The Slovenia Times

The Trbovlje Nightingales - from superstardom to oblivion

A scene from Hungry, Barefoot and Famous.
Photo: Solsticij

They were superstars between the world wars. They performed to audiences around Europe. They were better that the world's best known singers at the time despite coming from a poor mining town and having no formal musical education - and their story has been largely forgotten for the better part of a century.

The story has now been plucked from oblivion by Benjamin Kreže, whose film Hungry, Barefoot and Famous (Lačni, bosi in slavni) retraces the steps of a choir known as the Trbovlje Nightingale and was screened at the Kamerat festival of working class film in early July.

The film features archival footage and testimonies by the few choir members who are still alive, reminiscing about the extraordinary years in the choir that existed between the two world wars.

During that time, the children, who lived in abject poverty at home, were stars all across Europe, performing 255 concerts and logging 20,000 kilometres in their travels.

On tour, the children of miners, who grew up on flour soup, essentially a roux diluted with water, and an egg beaten into it, dined like royalty and performed in front of euphoric audiences.

Knowing the background of the children who sang in the choir, it is hard to imagine that the nightingales reached global fame, Kreže told the Slovenian Press Agency.

But in fact, he feels that their poverty was what made them so successful. "The children had nothing else in their lives and the choir meant everything to them," he says.

Escape from destitution

"It seems that the children formed a very special relationship to the choir. It was a ticket to the great wide world for them. An escape, even if temporary, from the harsh environment of the dusty and murky valley," according to Kreže.

"Those were different times and choir singing was viewed completely differently than today. It was modern and fresh, closer to the phenomena of pop culture, stardom and fan culture," said Kreže.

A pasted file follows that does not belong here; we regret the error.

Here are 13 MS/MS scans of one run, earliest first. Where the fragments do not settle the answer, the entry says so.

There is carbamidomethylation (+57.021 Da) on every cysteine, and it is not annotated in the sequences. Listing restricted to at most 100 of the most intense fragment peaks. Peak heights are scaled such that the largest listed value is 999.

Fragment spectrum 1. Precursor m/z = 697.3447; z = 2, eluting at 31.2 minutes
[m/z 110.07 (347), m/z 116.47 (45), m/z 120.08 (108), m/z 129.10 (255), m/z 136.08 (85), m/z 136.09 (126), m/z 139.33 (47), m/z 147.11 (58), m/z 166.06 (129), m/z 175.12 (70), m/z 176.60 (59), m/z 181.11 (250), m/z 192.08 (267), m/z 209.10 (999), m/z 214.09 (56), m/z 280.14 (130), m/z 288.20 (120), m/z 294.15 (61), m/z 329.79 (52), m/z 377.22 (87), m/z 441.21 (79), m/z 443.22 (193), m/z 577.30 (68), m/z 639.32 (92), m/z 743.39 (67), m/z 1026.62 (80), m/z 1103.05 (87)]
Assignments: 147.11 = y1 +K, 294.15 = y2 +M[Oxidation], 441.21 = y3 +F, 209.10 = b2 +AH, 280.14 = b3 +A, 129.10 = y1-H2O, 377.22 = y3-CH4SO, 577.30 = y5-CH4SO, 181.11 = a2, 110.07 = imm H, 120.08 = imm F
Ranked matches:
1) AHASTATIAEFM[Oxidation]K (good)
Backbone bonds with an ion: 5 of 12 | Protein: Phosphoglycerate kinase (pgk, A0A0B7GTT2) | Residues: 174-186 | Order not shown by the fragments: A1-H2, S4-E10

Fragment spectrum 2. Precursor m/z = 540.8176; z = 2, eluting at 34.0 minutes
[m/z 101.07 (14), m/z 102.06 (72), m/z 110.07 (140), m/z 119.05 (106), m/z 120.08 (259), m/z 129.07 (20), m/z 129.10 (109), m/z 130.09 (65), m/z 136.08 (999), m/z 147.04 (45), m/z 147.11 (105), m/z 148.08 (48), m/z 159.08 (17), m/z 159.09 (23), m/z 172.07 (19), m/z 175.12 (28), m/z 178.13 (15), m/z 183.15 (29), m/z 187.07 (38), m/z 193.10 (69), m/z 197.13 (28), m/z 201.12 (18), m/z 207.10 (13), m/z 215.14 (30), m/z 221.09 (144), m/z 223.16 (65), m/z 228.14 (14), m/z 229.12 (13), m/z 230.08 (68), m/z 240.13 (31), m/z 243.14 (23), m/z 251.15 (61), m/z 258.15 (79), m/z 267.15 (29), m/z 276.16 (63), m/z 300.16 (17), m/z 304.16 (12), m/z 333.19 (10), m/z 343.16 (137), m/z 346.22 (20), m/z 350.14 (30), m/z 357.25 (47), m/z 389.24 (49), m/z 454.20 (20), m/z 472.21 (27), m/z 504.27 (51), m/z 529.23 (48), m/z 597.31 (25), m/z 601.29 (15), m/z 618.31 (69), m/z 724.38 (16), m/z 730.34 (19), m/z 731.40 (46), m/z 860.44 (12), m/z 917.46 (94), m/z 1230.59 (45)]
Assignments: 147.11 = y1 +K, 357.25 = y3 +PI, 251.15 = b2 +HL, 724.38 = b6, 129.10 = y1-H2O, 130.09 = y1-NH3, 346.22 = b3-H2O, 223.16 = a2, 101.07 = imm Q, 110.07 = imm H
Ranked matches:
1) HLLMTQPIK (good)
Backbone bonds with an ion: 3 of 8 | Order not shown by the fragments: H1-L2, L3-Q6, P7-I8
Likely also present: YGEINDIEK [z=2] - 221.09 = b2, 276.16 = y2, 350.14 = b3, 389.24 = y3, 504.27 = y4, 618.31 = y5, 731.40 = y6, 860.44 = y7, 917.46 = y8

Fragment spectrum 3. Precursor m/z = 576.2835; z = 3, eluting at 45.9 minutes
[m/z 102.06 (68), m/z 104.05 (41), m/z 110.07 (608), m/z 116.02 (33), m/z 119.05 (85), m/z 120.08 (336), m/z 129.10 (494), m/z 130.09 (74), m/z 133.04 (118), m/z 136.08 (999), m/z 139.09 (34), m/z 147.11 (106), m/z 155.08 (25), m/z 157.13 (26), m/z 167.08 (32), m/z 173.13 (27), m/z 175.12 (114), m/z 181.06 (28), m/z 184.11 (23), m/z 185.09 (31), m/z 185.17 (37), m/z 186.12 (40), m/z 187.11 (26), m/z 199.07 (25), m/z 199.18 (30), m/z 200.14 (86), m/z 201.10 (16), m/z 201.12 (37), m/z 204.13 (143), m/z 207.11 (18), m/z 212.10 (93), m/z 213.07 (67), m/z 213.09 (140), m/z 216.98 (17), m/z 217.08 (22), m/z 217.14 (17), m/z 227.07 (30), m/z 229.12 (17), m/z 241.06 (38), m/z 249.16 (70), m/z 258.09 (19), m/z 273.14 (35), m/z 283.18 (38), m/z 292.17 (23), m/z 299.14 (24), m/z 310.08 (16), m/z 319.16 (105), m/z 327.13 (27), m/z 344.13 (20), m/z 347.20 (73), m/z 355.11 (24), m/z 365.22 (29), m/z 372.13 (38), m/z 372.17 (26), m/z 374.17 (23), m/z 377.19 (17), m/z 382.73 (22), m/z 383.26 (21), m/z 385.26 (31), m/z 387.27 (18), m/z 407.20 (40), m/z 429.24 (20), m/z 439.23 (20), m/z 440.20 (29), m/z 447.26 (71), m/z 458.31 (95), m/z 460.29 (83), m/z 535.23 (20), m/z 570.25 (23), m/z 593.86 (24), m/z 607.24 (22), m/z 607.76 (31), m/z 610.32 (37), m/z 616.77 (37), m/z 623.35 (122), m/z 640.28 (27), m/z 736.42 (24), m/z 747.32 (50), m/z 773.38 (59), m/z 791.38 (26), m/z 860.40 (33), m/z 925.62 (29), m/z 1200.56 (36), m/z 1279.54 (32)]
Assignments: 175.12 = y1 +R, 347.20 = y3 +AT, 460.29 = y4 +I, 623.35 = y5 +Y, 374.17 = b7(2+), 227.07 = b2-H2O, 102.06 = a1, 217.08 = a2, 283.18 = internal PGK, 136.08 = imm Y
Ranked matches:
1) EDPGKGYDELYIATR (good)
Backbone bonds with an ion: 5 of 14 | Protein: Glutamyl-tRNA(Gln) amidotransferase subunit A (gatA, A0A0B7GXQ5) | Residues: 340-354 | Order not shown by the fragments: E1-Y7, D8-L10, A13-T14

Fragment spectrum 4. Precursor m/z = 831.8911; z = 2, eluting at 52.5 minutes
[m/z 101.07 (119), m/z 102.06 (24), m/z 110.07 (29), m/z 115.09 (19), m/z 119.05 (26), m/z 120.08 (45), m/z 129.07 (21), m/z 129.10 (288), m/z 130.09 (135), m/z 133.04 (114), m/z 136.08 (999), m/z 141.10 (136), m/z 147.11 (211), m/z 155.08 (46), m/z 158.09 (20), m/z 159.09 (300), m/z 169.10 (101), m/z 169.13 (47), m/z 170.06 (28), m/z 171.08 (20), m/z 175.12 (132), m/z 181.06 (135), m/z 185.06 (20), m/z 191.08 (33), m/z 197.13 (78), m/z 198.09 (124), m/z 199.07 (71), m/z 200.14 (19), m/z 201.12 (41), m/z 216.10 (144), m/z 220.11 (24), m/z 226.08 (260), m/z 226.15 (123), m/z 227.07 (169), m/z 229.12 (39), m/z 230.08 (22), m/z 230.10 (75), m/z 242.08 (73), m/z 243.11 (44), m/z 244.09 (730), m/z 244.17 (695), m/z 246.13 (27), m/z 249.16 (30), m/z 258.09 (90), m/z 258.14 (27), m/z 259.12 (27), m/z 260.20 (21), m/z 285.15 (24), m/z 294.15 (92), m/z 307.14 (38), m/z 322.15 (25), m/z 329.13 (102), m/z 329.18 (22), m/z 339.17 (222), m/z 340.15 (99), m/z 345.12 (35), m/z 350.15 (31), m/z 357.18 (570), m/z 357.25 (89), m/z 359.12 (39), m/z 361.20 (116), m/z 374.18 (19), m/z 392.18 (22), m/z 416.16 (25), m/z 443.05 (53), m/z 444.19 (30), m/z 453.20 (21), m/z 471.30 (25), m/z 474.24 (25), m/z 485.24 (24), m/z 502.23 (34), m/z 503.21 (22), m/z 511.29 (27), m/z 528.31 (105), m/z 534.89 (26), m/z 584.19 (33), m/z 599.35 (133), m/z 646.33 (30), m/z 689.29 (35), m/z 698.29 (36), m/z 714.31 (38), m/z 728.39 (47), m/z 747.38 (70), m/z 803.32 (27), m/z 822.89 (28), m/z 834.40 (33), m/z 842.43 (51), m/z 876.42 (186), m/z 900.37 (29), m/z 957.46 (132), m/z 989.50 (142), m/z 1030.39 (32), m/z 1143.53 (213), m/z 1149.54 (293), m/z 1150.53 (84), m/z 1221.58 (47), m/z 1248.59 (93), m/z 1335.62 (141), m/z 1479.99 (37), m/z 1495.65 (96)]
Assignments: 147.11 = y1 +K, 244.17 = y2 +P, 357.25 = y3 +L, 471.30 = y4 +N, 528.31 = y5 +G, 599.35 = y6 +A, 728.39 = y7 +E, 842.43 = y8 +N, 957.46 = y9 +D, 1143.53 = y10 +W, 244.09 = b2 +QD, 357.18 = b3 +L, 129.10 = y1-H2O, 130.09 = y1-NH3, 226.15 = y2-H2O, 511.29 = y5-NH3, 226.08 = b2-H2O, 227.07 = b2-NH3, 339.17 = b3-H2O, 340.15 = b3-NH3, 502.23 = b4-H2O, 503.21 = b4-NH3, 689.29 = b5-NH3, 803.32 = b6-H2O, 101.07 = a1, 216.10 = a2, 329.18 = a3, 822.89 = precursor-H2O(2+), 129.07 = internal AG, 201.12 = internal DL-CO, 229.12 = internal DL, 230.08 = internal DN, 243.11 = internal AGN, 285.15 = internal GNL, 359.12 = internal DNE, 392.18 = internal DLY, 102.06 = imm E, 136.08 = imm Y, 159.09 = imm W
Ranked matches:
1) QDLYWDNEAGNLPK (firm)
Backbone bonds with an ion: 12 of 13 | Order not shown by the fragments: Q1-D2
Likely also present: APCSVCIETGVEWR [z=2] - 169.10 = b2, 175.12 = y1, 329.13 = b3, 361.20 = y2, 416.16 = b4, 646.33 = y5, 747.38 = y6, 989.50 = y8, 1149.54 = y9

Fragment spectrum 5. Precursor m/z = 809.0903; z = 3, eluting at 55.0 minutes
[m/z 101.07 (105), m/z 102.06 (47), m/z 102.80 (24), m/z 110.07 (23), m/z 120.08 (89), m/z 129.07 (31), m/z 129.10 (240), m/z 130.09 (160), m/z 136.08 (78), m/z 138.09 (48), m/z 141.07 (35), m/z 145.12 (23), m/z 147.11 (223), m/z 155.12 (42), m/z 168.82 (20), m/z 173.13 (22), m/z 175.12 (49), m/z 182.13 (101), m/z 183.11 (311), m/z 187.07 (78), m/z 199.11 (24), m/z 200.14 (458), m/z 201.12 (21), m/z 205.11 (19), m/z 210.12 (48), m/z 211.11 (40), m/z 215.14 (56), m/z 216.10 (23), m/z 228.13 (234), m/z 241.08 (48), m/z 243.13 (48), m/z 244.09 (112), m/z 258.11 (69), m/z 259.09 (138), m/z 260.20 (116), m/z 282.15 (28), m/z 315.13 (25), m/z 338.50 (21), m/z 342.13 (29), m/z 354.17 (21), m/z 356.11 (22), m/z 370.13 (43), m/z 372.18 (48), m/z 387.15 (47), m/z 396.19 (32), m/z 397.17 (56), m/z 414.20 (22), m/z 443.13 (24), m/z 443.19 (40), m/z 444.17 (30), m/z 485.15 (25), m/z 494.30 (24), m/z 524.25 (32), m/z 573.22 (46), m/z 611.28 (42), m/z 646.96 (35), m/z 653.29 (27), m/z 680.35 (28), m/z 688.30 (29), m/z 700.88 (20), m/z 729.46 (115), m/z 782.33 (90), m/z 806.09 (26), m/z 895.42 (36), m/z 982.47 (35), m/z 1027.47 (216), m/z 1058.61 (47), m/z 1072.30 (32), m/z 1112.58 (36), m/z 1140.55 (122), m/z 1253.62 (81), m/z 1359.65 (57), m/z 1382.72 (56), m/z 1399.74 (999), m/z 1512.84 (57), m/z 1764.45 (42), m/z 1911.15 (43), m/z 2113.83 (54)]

"This is made evident by the fact that fans followed the Trbovlje Nightingale from one concert to the next all across Europe. The phenomenon of stardom developed fully only much later, with the Beatles."

The choir performed very demanding songs. The Trbovlje Nightingale was even declared the best choir in the world at the 1st International Congress of Contemporary Music in Prague in 1936. "They even beat the Vienna Boys' Choir."

"Examining the music scores, the music experts shared the view that such demanding pieces were beyond the abilities of a typical choir, let alone poor children without any musical training. But they proved that not only they could do it, they did it with ease, exuberance and perfection."

Choirmaster extraordinaire

Avgust Šuligoj, the choirmaster, was a father figure to the children. He took care of them, and guided them, was even buying shoes, clothes and school supplies for them with his modest teacher salary.

Kreže praised Šuligoj as being an exceptional teacher. He travelled across Europe to see the methods of the best choirs so that he could develop his own method, "one that worked with 'his' children in their specific environment".

"He enforced strict discipline, but not by force. He did it through jokes, so the children relaxed and became naturally disciplined, listened. We can say that Šuligoj was an extraordinary child psychologist."

The best Slovenian and foreign composers were keen to write music for the Trbovlje Nightingale. "That was totally new at the time, it was a breakthrough. Before that, children's choirs performed only simple songs."

Painful oblivion

After World War II, the choir not only stopped performing but was largely forgotten. "Likely, there is more than one reason. A third of the singers died during the war. The political situation changed, there was intrigue and covert campaigns against the choir and Šuligoj, above all.

"For reasons that are not completely clear to me, they wanted to drive him out of town, to be replaced by a local. They tried to lure him to Ljubljana with promises of a well-paid job and great work conditions."

Šuligoj remained in Trbovlje and put the choir back together after the war. However, they only performed one concert. "Somebody really didn't want to preserve the memory of the choir. During my research, I only found a few old locals who still remembered this phenomenon."

A story fit for Hollywood

Kreže finds the Trbovlje Nightingale one of the most aspiring stories in the world and deserves a feature film. In fact, this was his plan at first, but he had to give up the idea due to extraordinary demands of such a project.

The story has "tremendous potential", he said. "I want to do it, but I guess it needs to mature a while longer. For me, The Nightingales are one of the biggest and most inspiring stories I've ever heard, on a global scale."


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